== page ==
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by Peter Moskos

October 17, 2014

Bootlegging: for cigarettes, alive and well in New York City

Story in the New York Times:
The toothpick pressed a hidden button that released a large magnet that kept a secret compartment locked. Deputy Davis lifted the front of the row of shelves like you would the trunk of a small car, and inside were rows and rows, all different brands, of contraband. Not narcotics or pills, but unopened packs of cigarettes, perfectly legal in the state in which they were bought, but not here. Hence the secret compartment.
The moral here is simple. You need some enforcers, but we shouldn't waste too many resources in regulating a legal product. When there's a huge market bootlegging, then you need to lower taxes.
Also, I suspect that smoking isn't down as much as people think as a result of raising taxes. Because if The Man can't find the cigarettes, than the public health expert things they aren't being smoked.

According to a great study by Klaus von Lampe (et al), my brilliant colleague:
It was found that 76% of cigarette packs collected [by looking at litter... how cool is that?] avoided the combined New York City and State tax. More specifically, 57.9% were untaxed (counterfeit or bearing no tax stamp), for 15.8% taxes were paid outside of New York City (including other states and New York State only). Only 19.4% of tax stamps collected indicated that New York City and New York State taxes were paid.... The finding that the majority of cigarettes did not have a tax stamp or bore a counterfeit tax stamp suggests that these cigarettes were being bootlegged, most likely from Native American Reservations. It was found that 76.2% of cigarette packs collected avoided the combined New York City and State tax.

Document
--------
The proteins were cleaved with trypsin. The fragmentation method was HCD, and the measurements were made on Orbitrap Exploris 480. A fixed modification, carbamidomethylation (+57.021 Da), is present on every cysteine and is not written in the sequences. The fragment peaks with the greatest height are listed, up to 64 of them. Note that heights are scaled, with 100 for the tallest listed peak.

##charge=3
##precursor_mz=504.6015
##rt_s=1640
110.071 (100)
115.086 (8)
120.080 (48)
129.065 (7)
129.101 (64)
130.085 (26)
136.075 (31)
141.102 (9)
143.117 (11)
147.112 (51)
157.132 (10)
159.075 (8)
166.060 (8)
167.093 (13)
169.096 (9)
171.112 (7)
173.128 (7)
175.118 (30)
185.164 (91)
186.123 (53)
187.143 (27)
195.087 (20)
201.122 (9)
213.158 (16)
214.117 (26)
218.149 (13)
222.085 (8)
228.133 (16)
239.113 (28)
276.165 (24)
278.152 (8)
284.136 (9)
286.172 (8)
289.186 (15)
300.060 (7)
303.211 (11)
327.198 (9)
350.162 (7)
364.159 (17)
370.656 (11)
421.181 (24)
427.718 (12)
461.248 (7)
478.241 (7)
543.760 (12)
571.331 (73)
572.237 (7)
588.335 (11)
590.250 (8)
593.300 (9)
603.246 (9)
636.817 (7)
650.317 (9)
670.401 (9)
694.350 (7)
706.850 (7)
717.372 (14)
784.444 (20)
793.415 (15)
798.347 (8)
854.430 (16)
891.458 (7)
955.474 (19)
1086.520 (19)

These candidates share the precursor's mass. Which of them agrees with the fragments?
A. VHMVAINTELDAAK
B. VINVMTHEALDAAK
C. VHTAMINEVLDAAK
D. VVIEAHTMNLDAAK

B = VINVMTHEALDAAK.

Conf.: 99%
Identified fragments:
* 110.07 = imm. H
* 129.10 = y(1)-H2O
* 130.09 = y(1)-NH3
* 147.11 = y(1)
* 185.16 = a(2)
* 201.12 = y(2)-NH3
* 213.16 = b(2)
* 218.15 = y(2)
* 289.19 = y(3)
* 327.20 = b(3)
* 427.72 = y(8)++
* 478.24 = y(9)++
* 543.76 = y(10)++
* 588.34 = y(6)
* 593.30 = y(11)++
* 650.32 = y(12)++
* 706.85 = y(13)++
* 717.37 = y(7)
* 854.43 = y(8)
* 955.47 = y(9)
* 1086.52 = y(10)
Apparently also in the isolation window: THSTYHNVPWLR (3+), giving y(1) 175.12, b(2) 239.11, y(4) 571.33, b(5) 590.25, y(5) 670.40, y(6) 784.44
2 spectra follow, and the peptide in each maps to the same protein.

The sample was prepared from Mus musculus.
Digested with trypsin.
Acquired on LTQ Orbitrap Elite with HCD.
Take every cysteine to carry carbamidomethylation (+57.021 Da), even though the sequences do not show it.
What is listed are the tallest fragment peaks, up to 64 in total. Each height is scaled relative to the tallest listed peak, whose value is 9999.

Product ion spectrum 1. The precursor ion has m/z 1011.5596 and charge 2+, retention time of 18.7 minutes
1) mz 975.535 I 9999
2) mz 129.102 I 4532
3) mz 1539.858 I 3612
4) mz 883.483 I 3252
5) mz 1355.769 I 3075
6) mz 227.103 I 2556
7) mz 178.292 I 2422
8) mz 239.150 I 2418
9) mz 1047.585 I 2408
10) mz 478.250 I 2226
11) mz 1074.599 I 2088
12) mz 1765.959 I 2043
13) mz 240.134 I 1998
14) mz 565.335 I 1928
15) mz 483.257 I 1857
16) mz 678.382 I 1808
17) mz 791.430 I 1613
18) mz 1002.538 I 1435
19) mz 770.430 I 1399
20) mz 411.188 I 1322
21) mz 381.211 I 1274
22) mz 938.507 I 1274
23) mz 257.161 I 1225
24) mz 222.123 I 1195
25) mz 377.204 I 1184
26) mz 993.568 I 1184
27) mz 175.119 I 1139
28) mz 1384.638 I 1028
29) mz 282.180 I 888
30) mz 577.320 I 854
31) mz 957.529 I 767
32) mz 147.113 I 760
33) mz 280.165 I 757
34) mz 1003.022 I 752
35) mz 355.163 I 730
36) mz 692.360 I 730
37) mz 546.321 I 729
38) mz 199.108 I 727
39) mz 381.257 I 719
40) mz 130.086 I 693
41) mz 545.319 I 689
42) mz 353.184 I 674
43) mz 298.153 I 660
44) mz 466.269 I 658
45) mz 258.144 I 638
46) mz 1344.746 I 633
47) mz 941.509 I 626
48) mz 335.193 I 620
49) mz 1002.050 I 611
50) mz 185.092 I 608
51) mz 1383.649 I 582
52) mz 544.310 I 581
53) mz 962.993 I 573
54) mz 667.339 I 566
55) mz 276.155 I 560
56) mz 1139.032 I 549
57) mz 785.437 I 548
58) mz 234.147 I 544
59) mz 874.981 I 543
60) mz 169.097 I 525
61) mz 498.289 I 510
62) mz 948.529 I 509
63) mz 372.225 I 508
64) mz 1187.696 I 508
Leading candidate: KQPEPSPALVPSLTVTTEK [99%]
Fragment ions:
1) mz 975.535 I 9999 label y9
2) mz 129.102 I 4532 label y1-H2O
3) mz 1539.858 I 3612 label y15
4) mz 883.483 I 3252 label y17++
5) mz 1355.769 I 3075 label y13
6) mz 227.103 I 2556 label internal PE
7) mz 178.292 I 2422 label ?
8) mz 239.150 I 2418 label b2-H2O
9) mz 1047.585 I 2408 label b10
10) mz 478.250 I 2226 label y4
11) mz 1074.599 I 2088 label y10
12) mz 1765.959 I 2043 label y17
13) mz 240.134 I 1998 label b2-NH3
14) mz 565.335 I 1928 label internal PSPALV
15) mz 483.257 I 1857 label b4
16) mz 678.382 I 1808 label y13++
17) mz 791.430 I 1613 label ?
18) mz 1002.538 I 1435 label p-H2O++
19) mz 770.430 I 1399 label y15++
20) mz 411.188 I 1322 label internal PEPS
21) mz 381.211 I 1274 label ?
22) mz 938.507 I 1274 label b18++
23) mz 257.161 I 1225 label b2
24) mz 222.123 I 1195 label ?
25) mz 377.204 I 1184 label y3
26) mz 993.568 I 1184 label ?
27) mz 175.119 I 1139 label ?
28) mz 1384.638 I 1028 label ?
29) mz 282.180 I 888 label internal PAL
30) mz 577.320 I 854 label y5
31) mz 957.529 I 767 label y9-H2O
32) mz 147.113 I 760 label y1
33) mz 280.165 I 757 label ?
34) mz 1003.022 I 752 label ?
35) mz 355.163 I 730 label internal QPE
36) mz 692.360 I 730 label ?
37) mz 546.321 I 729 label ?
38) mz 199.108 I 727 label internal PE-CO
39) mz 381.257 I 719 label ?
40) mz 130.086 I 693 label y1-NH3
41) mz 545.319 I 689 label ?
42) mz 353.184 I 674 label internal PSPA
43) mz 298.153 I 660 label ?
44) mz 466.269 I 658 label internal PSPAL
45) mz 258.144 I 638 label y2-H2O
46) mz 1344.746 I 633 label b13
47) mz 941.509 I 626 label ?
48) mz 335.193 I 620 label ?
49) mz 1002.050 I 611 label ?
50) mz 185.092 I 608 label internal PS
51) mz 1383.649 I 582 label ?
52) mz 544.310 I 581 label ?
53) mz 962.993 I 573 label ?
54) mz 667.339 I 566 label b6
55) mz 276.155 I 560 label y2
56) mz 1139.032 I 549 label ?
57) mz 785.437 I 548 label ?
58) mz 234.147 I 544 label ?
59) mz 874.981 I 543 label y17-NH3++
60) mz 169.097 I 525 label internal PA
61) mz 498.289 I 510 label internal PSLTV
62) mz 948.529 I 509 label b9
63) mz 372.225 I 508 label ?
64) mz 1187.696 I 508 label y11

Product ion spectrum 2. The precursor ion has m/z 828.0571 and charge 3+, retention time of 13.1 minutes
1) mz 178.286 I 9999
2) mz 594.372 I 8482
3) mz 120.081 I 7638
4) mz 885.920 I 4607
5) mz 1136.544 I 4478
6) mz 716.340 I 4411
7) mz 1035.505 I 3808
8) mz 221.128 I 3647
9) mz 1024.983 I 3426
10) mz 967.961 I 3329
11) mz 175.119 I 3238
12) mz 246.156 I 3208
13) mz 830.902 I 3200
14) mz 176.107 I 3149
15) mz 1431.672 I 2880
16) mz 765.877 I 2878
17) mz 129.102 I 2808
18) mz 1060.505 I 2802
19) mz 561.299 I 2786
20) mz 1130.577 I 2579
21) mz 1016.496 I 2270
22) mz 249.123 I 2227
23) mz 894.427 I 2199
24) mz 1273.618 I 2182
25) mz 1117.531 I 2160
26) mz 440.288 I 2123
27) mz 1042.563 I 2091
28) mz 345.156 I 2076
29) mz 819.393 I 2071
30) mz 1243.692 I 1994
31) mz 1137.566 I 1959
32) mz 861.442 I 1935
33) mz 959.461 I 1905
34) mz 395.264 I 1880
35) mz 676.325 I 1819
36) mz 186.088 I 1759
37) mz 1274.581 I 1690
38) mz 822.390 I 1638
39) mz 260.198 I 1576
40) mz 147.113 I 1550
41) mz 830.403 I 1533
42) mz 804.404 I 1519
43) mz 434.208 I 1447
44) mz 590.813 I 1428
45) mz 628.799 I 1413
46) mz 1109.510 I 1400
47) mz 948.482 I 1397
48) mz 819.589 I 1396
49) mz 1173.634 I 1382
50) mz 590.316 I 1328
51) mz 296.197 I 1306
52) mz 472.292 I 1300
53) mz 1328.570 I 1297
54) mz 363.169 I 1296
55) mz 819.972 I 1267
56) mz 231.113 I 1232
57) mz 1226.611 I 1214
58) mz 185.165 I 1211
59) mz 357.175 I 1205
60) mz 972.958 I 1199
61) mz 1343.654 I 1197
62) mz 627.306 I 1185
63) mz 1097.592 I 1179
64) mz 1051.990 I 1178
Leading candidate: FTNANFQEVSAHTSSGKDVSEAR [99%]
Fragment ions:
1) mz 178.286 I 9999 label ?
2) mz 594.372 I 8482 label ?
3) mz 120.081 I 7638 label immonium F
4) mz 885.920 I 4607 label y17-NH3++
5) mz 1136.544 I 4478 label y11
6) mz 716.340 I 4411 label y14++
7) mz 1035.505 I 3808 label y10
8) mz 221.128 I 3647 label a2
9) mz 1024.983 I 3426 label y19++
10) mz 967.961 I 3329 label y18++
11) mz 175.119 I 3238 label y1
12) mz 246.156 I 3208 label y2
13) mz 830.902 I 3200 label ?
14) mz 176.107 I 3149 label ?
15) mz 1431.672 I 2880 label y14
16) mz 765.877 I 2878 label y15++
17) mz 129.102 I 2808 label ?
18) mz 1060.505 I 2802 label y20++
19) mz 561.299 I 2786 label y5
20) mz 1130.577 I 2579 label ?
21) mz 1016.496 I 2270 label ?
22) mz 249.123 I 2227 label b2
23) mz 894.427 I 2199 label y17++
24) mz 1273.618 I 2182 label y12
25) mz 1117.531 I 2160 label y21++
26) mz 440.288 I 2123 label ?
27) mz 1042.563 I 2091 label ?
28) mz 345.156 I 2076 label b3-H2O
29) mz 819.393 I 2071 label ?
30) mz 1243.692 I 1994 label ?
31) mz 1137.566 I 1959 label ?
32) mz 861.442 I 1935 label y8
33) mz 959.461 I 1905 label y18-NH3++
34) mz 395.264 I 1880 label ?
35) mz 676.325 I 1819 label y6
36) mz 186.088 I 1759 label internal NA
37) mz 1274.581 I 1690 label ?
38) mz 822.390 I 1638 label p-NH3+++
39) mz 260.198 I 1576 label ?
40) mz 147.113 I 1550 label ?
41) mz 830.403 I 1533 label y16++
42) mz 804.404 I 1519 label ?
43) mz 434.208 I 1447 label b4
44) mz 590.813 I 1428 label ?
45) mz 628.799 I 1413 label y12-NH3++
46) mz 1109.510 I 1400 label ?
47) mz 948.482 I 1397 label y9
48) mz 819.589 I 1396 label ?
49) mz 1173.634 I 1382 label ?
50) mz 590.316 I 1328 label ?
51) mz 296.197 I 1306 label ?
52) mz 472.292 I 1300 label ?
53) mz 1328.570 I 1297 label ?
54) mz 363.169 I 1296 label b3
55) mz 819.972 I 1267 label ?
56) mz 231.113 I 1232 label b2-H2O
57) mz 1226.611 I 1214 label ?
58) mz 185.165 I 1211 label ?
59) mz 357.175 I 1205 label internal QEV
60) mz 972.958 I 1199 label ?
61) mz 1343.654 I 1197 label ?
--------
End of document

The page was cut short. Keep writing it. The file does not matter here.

And two words: Eric Garner.

5 comments:

Dave- IL said...

"When there's a huge market bootlegging, then you need to lower taxes."

Absolutely! I think of this every time I hear people say we should legalize marijuana and "tax the hell out of it." Well, no we shouldn't. If the goal is to minimize black market involvement, then you need to be very careful about leveling high "sin taxes"(which would be better labeled public health/safety taxes).

Anonymous said...

caffeine(coffee), corn syrup, and sugar are the most addictive consumer goods. At least one of them is highly subsidized.
why not tax them?

PCM said...

I would love to see a street-corner black market for high fructose corn syrup!

Anonymous said...

Interesting study. But note that it was done in a "socioeconomically deprived area" -- the South Bronx. I'd bet that in Manhattan there's be a somewhat higher percentage of taxed cigarettes.

Andrew C. Bairnsfather said...

"I would love to see a street-corner black market for high fructose corn syrup!"

Certainly would be a sticky situation. (drummer rimshot)

When I lived in Alabama and lived near the train tracks I would routinely see large cylindrical rail cars chained together with many other freight cars, and on them "Corn Syrup" or maybe High Fructose Corn Syrup. I could only imagine they were going to a Karo factory to fill bottles.

In related news here's a humor bit about sugar being made illegal. "Rock Candy" a National Menace